The Man Who Killed Don Quixote


An iconic figure, his faithful manservant and Terry Gilliam’s 25-year-odyssey.

(2018) Adventure (Screen Media) Adam Driver, Jonathan Pryce, Joana Ribeiro, Stellan Skarsgård, Olga Kurylenko, Jordi Mollá, Óscar Jaenada, Jason Watkins, Paloma Bloyd, Hovik Keuchkerian, Matilde Fluixa, Joe Manjón, Antonio Gil, Rodrigo Poison, Sergi López, Rossy de Palma, Bruno Schiappa, Hipolito Boro, Jorge Calvo, Will Keen, Viveka Rytzner. Directed by Terry Gilliam

 

Few films have as checkered a past as The Man Who Killed Don Quixote. Visionary director and ex-Monty Python animator Terry Gilliam has been trying to get this film made since 1989. Unable to secure financing until 1998, he began filming only to have the production shut down after only a week following health problems for star Jean Rochefort’s health issues, a devastating flood which swept away nearly all the production’s equipment and assorted financial issues. Since then Gilliam has been continuing to get production restarted, adding some fairly big name actors to the cast but ultimately was unable to secure financing until 2017 when cameras finally rolled once again. Incredibly, production was eventually completed.

Now we see the finished product and was it worth 25 years of Gilliam’s life? Well, I suppose you’d have to ask him that. The story involved a jaded Hollywood commercial director named Toby (Driver) who as a student filmmaker commandeered a Spanish village and made a black and white film called The Man Who Killed Don Quixote, transforming Javier (Pryce), an ordinary cobbler into believing he was actually Don Quixote, and Angelica (Ribeiro), a 15-year-old waitress into thinking she could be a star. The villagers, needless to say, don’t remember Toby fondly.

When Toby returns to the village of Los Suenos (“The Dreams”) years later while filming an insurance company commercial involving the Man of La Mancha, he is brought face to face with the results of his student film. The now-mad Javier mistakes Toby for Sancho Panza and off they go into the Spanish countryside where Toby nearly burns the village down, is arrested by the local constabulary, watches Don Quixote tilt at windmills and ends up at a lavish party thrown by a Russian Oligarch (Mollá) who now “owns” Angelica and assisted by Toby’s boss (Skarsgård) and his oversexed wife Jacqui (Kurylenko). Can Toby find a way back to reality through the cobbler’s madness or will he eventually get sucked in, Javier’s vision preferable to the real world?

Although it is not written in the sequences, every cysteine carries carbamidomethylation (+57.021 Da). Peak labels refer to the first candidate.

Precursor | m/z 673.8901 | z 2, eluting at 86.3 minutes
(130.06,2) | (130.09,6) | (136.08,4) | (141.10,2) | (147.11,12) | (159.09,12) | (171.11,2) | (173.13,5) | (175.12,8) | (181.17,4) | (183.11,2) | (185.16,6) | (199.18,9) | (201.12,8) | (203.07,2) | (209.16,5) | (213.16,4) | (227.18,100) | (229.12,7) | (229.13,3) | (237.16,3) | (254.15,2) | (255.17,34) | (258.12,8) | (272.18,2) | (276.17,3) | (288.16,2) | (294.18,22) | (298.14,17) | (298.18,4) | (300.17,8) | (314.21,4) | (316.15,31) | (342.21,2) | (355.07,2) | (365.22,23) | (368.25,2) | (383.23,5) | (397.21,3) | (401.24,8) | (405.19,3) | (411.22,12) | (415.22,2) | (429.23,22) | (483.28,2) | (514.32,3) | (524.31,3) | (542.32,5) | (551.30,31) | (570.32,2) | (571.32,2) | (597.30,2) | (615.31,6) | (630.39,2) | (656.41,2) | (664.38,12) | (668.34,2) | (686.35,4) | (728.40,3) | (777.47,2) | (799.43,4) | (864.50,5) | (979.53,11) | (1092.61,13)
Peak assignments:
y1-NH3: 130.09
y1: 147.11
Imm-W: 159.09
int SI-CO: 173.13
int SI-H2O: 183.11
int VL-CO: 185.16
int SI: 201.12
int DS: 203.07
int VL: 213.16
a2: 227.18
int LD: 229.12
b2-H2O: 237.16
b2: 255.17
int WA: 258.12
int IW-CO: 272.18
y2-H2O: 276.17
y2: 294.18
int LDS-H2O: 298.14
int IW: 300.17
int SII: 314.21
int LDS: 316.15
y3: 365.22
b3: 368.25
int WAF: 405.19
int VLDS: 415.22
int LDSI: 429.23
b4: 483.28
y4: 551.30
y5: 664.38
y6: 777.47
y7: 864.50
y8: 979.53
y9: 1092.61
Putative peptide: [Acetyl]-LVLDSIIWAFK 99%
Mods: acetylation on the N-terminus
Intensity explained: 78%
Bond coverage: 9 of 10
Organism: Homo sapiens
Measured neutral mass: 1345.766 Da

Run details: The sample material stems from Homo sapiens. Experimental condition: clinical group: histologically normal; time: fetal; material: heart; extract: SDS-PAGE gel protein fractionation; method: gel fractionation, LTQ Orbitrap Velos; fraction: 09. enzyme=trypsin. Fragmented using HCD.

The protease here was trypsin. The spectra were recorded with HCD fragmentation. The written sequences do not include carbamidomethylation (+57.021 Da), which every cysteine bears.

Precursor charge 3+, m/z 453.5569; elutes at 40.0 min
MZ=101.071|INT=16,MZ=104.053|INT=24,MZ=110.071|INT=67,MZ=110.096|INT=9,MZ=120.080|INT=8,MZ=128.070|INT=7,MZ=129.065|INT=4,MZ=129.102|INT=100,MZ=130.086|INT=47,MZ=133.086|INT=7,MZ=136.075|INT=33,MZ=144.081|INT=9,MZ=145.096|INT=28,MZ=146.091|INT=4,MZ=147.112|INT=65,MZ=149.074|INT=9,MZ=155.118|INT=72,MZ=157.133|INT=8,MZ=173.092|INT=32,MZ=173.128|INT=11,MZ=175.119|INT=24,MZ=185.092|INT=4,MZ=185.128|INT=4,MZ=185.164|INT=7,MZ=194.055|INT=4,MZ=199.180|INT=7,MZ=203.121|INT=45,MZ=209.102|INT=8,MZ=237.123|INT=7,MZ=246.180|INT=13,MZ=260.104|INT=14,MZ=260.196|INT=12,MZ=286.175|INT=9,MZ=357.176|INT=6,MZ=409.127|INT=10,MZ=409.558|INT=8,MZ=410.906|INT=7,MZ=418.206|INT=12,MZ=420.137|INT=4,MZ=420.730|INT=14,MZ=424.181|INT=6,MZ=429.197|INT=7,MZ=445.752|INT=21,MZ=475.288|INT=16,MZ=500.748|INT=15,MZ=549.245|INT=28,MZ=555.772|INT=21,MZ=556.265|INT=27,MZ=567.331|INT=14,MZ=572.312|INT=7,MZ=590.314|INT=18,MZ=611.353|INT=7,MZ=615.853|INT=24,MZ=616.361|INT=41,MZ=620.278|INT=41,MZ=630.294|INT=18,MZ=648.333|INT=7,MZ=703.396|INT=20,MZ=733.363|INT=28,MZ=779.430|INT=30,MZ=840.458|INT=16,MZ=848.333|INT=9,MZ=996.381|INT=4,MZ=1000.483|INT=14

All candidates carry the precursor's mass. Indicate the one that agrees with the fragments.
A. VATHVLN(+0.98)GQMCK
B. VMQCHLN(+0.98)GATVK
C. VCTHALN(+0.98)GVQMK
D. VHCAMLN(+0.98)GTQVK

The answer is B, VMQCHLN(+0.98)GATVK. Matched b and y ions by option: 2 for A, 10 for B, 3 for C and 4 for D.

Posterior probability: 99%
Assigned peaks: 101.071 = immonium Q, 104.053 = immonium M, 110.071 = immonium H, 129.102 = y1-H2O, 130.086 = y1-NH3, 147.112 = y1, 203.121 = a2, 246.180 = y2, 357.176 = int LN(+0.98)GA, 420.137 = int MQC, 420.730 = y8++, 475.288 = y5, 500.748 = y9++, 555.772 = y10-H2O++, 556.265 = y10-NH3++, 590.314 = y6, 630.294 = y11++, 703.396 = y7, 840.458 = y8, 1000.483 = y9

This is not an easy movie to analyze; there are a ton of things going on and many layers to unravel. Toby could be considered a young Terry Gilliam, a bright and inventive creative mind worn down by dealing with the machine of commercial filmmaking. Quixote is the ideal he is striving to achieve. Or he can be construed as purity while Toby is the corrupted but not irretrievable. Quixote longs to re-create the Age of Chivalry; a return to an idealized past maybe? While Toby is the strictures of the present. I could go on and on…and already have.

There is a lot to think about here which is never a bad thing in a movie. My beef with The Man Who Killed Don Quixote is that it needed more Terry Gilliam; this feels stripped down and less imaginative than his other efforts. I think this would have benefited from a much larger budget to give Gilliam’s imagination full flower and perhaps that is why it has taken so long to make this; unless it’s a superhero film or a science fiction epic, Hollywood is loathe to give those mega-budgets out to just anyone, particularly to people like Gilliam whose movies don’t always make money.

Pryce is delightful as Quixote; his madness is at least sweet and essentially harmless unless he perceives you to be non-chivalrous. In that case things could get testy. Driver is a versatile actor who can do just about any kind of character; Toby is essentially a self-absorbed twerp who at any given moment thinks he’s the smartest person in the room. Beyond the student film, we don’t get a whole lot of background on Toby and the movie might have benefited from connecting the dots between student filmmaker to jaded commercial filmmaker. The mostly European cast does solid work throughout the film. There aren’t a lot of dazzling special effects shots here and the film could have used them.

Maybe I expected more from the film since it took so long to make it to the screen, and because Gilliam is such a visually arresting filmmaker. I get the sense that this isn’t the film he wanted to make but it was the film he could afford to make. Perhaps that’s true of most filmmakers.

REASONS TO SEE: Like any Terry Gilliam movie, this is chock full of imagination. Skewers the film industry with a rapier wit.
REASONS TO AVOID: The movie could have used a little more whimsy.
FAMILY VALUES: There are some profanity, sexuality, violence and disturbing images.
TRIVIAL PURSUIT: Since 1989, Gilliam has made numerous attempts to get this film off the ground, most notably in 2000 when it became “the most cursed film in history” as documented by Lost in La Mancha. Over the years Gilliam has cast a number of actors as Quixote besides Pryce; Michael Palin, John Hurt, Jean Rochefort and Robert Duvall, two of whom have since passed away.
CRITICAL MASS: As of 4/10/19: Rotten Tomatoes: 63% positive reviews: Metacritic: 56/100.
COMPARISON SHOPPING: The Adventures of Baron Munchausen
FINAL RATING: 7.5/10
NEXT:
Master Z: The Ip Man Legacy

Riddick


Vin Diesel practices his badass scowl.

Vin Diesel practices his badass scowl.